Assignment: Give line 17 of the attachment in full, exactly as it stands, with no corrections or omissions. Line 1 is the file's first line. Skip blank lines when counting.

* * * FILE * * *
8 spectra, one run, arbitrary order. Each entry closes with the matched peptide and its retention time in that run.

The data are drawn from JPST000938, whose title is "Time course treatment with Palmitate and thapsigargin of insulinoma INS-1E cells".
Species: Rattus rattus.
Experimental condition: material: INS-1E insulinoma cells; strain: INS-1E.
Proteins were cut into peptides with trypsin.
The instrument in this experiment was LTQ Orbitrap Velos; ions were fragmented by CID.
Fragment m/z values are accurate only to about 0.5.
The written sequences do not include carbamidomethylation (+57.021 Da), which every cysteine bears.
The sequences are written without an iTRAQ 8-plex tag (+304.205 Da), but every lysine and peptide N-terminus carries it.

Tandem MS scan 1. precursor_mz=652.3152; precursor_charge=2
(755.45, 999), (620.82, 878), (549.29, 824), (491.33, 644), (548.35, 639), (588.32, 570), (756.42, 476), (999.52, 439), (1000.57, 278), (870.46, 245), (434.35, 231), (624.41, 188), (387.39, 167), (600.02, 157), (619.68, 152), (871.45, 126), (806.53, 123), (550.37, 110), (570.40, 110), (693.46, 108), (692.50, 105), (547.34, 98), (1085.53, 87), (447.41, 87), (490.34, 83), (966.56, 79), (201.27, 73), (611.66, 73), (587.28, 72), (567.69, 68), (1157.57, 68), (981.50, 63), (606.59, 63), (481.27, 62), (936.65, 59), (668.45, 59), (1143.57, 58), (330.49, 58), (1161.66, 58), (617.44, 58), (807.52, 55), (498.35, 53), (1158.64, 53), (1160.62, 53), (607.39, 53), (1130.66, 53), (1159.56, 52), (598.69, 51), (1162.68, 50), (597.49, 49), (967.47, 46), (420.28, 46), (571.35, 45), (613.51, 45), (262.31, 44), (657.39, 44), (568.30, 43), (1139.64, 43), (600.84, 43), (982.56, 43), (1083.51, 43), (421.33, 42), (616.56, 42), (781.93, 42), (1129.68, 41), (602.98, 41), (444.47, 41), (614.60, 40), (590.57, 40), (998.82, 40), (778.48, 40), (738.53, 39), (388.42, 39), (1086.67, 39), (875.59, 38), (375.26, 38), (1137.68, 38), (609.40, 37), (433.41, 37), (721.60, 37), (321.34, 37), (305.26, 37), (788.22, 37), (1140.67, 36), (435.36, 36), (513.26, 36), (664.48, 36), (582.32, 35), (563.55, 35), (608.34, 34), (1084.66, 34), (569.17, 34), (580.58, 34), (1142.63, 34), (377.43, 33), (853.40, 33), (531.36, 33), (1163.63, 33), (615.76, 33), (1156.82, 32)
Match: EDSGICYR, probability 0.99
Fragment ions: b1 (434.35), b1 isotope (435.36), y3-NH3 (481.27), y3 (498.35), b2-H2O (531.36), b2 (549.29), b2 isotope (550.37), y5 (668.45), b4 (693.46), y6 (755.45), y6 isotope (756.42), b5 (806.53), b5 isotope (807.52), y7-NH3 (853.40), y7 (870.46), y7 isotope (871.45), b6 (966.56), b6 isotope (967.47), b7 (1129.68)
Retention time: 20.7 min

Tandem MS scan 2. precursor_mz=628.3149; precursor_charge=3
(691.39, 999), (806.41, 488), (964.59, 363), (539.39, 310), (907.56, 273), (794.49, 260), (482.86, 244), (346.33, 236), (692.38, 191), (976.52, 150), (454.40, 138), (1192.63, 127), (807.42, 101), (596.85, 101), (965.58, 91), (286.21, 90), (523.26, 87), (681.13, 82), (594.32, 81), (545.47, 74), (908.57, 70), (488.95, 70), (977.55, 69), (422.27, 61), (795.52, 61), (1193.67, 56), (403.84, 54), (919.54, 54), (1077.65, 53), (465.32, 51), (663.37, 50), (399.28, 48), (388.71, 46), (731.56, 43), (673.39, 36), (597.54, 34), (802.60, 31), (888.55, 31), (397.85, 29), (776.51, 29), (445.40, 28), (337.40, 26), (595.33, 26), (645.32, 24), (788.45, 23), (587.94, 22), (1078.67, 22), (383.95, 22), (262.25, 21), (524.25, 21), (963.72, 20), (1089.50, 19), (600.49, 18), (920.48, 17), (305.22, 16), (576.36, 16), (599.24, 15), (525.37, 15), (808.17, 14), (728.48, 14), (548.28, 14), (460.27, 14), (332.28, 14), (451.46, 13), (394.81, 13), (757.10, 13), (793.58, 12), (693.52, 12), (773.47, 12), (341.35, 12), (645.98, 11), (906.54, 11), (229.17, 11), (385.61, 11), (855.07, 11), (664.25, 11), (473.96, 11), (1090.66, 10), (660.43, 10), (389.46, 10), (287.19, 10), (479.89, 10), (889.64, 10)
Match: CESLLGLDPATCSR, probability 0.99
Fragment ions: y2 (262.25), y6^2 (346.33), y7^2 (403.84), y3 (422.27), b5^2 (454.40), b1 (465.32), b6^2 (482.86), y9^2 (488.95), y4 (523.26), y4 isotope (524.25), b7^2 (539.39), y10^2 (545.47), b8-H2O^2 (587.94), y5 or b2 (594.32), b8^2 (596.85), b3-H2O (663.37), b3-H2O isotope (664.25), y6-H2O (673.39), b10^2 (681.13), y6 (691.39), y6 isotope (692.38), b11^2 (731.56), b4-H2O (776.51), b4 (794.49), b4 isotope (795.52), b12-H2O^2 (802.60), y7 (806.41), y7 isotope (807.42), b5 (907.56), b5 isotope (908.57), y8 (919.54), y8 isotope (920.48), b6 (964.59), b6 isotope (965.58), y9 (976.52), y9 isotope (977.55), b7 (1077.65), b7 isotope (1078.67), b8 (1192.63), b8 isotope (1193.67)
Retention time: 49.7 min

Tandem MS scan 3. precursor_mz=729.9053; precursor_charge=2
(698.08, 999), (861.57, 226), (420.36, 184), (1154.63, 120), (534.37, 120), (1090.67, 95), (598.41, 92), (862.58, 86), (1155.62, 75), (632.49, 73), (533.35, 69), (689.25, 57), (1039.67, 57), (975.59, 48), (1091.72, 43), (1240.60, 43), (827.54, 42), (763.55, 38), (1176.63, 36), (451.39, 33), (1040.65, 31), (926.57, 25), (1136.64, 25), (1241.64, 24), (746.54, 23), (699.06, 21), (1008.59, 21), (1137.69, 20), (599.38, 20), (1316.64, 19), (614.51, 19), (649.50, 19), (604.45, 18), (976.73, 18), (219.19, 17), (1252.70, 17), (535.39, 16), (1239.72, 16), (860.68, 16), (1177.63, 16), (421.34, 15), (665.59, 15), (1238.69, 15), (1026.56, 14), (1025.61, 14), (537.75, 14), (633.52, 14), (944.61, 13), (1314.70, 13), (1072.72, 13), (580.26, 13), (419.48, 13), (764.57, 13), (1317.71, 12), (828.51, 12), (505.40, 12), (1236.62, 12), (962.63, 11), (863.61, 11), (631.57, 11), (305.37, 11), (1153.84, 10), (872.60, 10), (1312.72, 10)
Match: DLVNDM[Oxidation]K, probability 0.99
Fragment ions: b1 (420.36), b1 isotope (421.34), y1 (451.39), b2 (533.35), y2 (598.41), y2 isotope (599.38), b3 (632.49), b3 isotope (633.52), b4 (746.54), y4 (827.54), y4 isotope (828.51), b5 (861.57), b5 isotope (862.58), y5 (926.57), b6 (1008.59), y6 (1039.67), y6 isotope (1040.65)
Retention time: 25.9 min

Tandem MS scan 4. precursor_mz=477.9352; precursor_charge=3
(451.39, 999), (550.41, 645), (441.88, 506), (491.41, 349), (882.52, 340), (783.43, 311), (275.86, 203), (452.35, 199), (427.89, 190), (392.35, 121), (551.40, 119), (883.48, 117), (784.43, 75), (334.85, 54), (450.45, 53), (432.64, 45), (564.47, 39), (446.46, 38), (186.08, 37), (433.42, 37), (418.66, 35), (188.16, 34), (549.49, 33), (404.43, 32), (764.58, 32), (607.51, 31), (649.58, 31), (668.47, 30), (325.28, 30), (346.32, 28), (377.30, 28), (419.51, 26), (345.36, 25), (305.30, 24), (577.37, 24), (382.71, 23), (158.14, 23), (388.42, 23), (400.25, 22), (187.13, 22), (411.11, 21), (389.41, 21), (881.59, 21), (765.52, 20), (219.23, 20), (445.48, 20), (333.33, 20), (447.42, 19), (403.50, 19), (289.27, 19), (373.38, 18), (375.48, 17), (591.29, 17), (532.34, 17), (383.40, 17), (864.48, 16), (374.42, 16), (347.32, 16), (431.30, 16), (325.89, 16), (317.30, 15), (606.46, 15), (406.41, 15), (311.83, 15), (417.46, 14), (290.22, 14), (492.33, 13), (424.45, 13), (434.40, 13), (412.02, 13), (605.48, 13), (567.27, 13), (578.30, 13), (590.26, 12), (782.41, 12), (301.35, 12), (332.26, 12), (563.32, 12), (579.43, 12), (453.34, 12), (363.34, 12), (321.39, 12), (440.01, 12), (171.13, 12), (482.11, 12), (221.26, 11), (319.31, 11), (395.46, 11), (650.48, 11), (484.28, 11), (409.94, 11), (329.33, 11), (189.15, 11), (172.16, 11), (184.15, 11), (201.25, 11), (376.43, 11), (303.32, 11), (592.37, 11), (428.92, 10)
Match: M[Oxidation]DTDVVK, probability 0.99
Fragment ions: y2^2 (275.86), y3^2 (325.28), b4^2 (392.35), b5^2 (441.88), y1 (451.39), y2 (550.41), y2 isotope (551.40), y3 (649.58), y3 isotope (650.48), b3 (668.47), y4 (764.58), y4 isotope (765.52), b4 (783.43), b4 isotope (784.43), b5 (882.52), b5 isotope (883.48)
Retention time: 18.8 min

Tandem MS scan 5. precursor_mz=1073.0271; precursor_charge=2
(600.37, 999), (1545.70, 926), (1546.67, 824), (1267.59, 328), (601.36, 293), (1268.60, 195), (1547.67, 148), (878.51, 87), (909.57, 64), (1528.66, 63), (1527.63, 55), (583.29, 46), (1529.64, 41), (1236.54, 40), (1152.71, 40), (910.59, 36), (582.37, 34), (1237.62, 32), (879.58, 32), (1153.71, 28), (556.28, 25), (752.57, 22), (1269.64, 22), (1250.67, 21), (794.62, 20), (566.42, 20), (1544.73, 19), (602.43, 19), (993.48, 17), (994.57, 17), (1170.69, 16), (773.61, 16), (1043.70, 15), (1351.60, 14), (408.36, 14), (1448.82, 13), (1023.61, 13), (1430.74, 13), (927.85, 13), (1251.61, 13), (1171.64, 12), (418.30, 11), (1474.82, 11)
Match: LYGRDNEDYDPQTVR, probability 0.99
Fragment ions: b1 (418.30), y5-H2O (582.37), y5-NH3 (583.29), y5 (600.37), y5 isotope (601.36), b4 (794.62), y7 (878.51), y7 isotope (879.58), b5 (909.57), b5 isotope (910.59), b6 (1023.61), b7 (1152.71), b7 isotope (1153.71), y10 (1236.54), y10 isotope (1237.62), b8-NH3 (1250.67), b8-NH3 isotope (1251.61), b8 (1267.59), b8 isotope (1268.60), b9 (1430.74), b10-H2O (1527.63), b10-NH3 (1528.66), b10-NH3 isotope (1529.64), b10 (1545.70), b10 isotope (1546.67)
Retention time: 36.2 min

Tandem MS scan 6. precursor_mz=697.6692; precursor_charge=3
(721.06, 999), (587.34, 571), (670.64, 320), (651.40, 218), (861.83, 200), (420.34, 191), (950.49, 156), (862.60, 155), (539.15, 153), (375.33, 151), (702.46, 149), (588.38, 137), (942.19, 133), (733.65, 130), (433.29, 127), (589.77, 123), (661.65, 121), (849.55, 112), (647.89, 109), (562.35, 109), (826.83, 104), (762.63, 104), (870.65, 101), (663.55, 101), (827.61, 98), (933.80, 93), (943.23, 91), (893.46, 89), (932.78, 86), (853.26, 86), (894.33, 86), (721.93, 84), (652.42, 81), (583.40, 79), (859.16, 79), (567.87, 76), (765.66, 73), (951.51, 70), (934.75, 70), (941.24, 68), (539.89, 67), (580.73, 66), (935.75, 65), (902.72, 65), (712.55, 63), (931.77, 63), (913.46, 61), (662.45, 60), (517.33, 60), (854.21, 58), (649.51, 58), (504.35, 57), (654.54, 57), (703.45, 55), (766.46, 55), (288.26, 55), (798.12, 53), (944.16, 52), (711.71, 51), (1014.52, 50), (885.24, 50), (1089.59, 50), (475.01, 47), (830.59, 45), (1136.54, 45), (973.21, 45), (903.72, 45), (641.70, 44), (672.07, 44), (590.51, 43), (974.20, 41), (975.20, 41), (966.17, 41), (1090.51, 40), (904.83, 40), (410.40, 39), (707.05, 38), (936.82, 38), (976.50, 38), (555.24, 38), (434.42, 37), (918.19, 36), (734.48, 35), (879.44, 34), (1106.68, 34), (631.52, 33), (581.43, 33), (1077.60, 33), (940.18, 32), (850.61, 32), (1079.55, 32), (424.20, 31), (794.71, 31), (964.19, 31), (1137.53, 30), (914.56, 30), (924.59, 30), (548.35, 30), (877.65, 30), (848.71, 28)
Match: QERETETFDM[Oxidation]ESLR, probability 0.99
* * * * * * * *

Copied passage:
Match: CESLLGLDPATCSR, probability 0.99